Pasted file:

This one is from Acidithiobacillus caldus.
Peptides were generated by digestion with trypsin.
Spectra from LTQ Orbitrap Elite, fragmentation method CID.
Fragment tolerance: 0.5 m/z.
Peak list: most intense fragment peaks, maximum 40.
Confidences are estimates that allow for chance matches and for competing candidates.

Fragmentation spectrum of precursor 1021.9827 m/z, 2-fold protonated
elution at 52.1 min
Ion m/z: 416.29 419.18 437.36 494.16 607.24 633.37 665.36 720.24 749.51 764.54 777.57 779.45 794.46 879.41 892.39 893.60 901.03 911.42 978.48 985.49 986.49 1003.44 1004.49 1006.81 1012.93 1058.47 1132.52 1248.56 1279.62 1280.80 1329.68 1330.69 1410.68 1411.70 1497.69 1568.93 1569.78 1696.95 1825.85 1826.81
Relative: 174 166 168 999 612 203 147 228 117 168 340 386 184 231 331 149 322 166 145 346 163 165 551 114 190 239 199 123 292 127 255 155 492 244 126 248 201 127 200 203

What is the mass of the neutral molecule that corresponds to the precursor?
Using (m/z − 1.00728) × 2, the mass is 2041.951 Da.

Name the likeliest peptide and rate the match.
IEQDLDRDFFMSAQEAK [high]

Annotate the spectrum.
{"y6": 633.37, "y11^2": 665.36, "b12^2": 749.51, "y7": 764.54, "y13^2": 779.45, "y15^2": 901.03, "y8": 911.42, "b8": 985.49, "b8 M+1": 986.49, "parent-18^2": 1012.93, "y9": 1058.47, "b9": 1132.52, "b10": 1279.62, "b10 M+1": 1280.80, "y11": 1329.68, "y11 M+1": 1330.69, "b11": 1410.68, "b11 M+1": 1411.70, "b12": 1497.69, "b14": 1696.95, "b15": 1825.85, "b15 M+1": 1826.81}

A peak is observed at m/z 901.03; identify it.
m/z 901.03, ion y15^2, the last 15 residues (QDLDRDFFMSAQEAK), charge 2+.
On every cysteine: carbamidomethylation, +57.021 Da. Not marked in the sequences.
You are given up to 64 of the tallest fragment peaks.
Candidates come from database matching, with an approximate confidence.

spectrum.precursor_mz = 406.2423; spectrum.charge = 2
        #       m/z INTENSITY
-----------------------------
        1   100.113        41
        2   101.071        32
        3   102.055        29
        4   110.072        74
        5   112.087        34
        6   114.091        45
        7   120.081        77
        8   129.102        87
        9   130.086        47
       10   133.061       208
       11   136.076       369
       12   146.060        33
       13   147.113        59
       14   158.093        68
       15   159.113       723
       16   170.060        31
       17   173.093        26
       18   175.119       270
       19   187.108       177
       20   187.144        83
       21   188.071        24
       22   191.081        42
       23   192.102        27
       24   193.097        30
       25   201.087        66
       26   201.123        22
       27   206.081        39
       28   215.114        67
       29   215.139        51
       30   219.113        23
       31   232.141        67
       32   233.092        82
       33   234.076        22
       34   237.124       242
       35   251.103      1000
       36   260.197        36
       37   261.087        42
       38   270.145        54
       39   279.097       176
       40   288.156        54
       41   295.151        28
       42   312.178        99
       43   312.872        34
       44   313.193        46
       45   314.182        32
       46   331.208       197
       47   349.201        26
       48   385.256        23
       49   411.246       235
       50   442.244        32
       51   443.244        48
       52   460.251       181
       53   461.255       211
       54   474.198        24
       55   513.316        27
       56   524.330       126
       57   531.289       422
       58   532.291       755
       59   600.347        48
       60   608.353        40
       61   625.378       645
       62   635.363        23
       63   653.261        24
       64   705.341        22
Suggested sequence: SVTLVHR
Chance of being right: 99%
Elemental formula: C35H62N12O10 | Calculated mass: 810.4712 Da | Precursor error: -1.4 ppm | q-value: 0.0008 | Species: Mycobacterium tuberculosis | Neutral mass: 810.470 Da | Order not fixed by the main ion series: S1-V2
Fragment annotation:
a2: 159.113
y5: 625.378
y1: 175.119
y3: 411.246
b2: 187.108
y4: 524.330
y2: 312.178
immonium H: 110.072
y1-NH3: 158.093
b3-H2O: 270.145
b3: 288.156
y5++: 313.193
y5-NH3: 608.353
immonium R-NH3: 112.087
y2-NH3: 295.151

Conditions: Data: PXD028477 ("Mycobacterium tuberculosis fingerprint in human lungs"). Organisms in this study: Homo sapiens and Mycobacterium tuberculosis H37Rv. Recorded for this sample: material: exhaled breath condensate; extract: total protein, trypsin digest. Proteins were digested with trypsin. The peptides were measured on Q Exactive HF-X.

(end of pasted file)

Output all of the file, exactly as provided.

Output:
This one is from Acidithiobacillus caldus.
Peptides were generated by digestion with trypsin.
Spectra from LTQ Orbitrap Elite, fragmentation method CID.
Fragment tolerance: 0.5 m/z.
Peak list: most intense fragment peaks, maximum 40.
Confidences are estimates that allow for chance matches and for competing candidates.

Fragmentation spectrum of precursor 1021.9827 m/z, 2-fold protonated
elution at 52.1 min
Ion m/z: 416.29 419.18 437.36 494.16 607.24 633.37 665.36 720.24 749.51 764.54 777.57 779.45 794.46 879.41 892.39 893.60 901.03 911.42 978.48 985.49 986.49 1003.44 1004.49 1006.81 1012.93 1058.47 1132.52 1248.56 1279.62 1280.80 1329.68 1330.69 1410.68 1411.70 1497.69 1568.93 1569.78 1696.95 1825.85 1826.81
Relative: 174 166 168 999 612 203 147 228 117 168 340 386 184 231 331 149 322 166 145 346 163 165 551 114 190 239 199 123 292 127 255 155 492 244 126 248 201 127 200 203

What is the mass of the neutral molecule that corresponds to the precursor?
Using (m/z − 1.00728) × 2, the mass is 2041.951 Da.

Name the likeliest peptide and rate the match.
IEQDLDRDFFMSAQEAK [high]

Annotate the spectrum.
{"y6": 633.37, "y11^2": 665.36, "b12^2": 749.51, "y7": 764.54, "y13^2": 779.45, "y15^2": 901.03, "y8": 911.42, "b8": 985.49, "b8 M+1": 986.49, "parent-18^2": 1012.93, "y9": 1058.47, "b9": 1132.52, "b10": 1279.62, "b10 M+1": 1280.80, "y11": 1329.68, "y11 M+1": 1330.69, "b11": 1410.68, "b11 M+1": 1411.70, "b12": 1497.69, "b14": 1696.95, "b15": 1825.85, "b15 M+1": 1826.81}

A peak is observed at m/z 901.03; identify it.
m/z 901.03, ion y15^2, the last 15 residues (QDLDRDFFMSAQEAK), charge 2+.
On every cysteine: carbamidomethylation, +57.021 Da. Not marked in the sequences.
You are given up to 64 of the tallest fragment peaks.
Candidates come from database matching, with an approximate confidence.

spectrum.precursor_mz = 406.2423; spectrum.charge = 2
        #       m/z INTENSITY
-----------------------------
        1   100.113        41
        2   101.071        32
        3   102.055        29
        4   110.072        74
        5   112.087        34
        6   114.091        45
        7   120.081        77
        8   129.102        87
        9   130.086        47
       10   133.061       208
       11   136.076       369
       12   146.060        33
       13   147.113        59
       14   158.093        68
       15   159.113       723
       16   170.060        31
       17   173.093        26
       18   175.119       270
       19   187.108       177
       20   187.144        83
       21   188.071        24
       22   191.081        42
       23   192.102        27
       24   193.097        30
       25   201.087        66
       26   201.123        22
       27   206.081        39
       28   215.114        67
       29   215.139        51
       30   219.113        23
       31   232.141        67
       32   233.092        82
       33   234.076        22
       34   237.124       242
       35   251.103      1000
       36   260.197        36
       37   261.087        42
       38   270.145        54
       39   279.097       176
       40   288.156        54
       41   295.151        28
       42   312.178        99
       43   312.872        34
       44   313.193        46
       45   314.182        32
       46   331.208       197
       47   349.201        26
       48   385.256        23
       49   411.246       235
       50   442.244        32
       51   443.244        48
       52   460.251       181
       53   461.255       211
       54   474.198        24
       55   513.316        27
       56   524.330       126
       57   531.289       422
       58   532.291       755
       59   600.347        48
       60   608.353        40
       61   625.378       645
       62   635.363        23
       63   653.261        24
       64   705.341        22
Suggested sequence: SVTLVHR
Chance of being right: 99%
Elemental formula: C35H62N12O10 | Calculated mass: 810.4712 Da | Precursor error: -1.4 ppm | q-value: 0.0008 | Species: Mycobacterium tuberculosis | Neutral mass: 810.470 Da | Order not fixed by the main ion series: S1-V2
Fragment annotation:
a2: 159.113
y5: 625.378
y1: 175.119
y3: 411.246
b2: 187.108
y4: 524.330
y2: 312.178
immonium H: 110.072
y1-NH3: 158.093
b3-H2O: 270.145
b3: 288.156
y5++: 313.193
y5-NH3: 608.353
immonium R-NH3: 112.087
y2-NH3: 295.151

Conditions: Data: PXD028477 ("Mycobacterium tuberculosis fingerprint in human lungs"). Organisms in this study: Homo sapiens and Mycobacterium tuberculosis H37Rv. Recorded for this sample: material: exhaled breath condensate; extract: total protein, trypsin digest. Proteins were digested with trypsin. The peptides were measured on Q Exactive HF-X.